by Alan Moore
After over a year of teaching a one semester western art survey course at a community college, I have come to some tentative conclusions about this business of teaching art history.
Where I've taught, art history is a `breadth' requirement. The course is a short-run exposure to a habit of thinking about things which are highly imprecise, and subject matter that is emotionally demanding. In teaching it we instill a kind of flexibility and adaptability to changing and indeterminate conditions. Art history also offers a relatively painless synoptic view of the high culture of a parade of societies.
This is a cursory description of the purposes of art history in the academy. But what is the utility of this study to society, to the citizens whose taxes pay for public education?
Chief among the benefits is learning to negotiate our `cultural government,' a political economy where forms and functions are promoted to us in aesthetic packages, units of representation and mythos. We must receive these bursts of highly formalized and encoded information clearly and respond appropriately in order to function successfully as social and economic beings.
I have aimed to give students some sense of this lineage of representation and myth as it is embodied in art, to dunk them quickly in the grand, deep, and long-running themes and fashions that inform our culture. To think of this complex lineage of visual culture is to think ultimately of ``what it means.'' And what it means, finally, may be simply an assertion of what is, of what has been at any given historical moment, and therefore, the inevitability, the naturalness of what is now. Art is affirming; it comprehensively ratifies our consensual understandings of reality -- and, appositely, transgresses these understandings in comprehensible manners.
This is the basis of a point of view, a set of lazing, leftist tropes. But what determines the routine, that is, what answers to the question of purpose in teaching art history in a community college? In the workaday classroom, this instruction is intended to improve reading, studying, and note-taking skills, and to drill the ability to take tests based on memorization for students who are not well prepared, but have elected to go to college to train for a better job. It is also intended to provide some historical consciousness about the techniques and purposes of visual imagery for those training for work in the design field.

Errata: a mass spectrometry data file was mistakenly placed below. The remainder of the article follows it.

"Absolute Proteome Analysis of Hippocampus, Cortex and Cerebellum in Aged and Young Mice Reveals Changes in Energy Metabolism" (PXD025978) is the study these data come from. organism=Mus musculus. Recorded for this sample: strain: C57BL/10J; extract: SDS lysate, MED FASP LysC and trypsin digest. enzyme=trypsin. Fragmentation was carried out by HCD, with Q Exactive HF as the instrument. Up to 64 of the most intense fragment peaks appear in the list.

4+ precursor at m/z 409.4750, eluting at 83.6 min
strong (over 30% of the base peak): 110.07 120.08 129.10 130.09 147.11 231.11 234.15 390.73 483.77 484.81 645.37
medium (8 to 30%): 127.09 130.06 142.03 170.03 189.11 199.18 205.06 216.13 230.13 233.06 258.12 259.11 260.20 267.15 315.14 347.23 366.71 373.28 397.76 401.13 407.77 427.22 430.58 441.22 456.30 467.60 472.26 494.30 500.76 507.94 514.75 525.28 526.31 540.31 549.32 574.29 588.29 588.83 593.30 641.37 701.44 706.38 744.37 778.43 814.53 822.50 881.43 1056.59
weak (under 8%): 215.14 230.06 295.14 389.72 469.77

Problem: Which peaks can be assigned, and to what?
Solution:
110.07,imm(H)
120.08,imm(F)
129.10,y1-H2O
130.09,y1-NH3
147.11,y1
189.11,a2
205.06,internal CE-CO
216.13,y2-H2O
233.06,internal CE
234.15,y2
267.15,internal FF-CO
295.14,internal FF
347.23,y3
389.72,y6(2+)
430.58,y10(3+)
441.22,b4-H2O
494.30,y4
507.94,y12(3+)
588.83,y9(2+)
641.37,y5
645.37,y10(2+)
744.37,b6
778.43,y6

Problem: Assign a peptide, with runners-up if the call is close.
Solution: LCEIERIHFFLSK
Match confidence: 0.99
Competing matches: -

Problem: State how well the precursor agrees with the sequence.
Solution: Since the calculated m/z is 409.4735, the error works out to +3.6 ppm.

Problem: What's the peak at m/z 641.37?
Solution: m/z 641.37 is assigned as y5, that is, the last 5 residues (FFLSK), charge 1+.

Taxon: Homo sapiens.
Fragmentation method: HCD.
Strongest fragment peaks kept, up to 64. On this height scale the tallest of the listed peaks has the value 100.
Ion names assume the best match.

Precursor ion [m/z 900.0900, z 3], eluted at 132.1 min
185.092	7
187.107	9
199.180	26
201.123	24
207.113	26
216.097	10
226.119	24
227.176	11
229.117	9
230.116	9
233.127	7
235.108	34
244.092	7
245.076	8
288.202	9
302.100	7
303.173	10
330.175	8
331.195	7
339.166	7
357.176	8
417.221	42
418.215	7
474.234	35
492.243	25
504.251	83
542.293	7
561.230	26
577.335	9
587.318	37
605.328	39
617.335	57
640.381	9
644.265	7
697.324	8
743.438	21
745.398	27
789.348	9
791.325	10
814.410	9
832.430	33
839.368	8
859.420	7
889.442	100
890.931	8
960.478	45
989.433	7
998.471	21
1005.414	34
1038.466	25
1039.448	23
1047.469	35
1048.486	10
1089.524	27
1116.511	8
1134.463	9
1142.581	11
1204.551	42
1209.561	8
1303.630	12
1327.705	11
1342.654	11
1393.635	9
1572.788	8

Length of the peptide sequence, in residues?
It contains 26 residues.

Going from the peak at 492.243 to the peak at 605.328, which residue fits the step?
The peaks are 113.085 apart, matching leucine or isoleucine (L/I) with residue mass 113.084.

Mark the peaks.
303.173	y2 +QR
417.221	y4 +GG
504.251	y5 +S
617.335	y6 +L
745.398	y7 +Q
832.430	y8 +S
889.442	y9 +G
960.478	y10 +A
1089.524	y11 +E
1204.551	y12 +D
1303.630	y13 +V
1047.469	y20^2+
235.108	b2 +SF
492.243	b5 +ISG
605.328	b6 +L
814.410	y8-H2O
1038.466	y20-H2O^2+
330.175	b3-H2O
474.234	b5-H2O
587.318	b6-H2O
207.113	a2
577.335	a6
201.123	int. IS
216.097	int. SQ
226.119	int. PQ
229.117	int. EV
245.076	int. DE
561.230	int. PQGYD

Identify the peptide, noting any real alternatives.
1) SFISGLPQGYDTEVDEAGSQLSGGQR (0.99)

The survey of western art is, to a great extent, a study of luxury: it is a survey of the habits and limits of the human capacity for pleasure, interest, and amusement when basic needs are fulfilled. Why have people strived? Just what is treasure, pleasure and wealth? In examining this question, we look at the possessions and houses of those who have held great power and wealth. We study the vistas and visions they favored, and so are schooled in some deeper mode of desire, ways of wanting, some vision of possible futures towards which to aspire. This study of the objects and modes of consumption supplements the life-long schooling in consumption given free to all in this society through commercial media. The study of art multiplies focal points of desire in a bourgeois democracy.
In addition to delivering perhaps unintentional lessons in aesthetic ideology, we are educating future consumers of museum services. In museums and historic houses, the treasures amassed by the wealthy repose on public view, given for tax advantage so that the heirs to fortunes may enjoy them in liquid form, and make their own choices in constituting luxury anew. Education in art history, then, sustains these institutions of high culture, and gains them an audience among the working and middle classes. That maintains a system of tax advantages that preserves great fortunes by assuring the assent of the educated among the governed.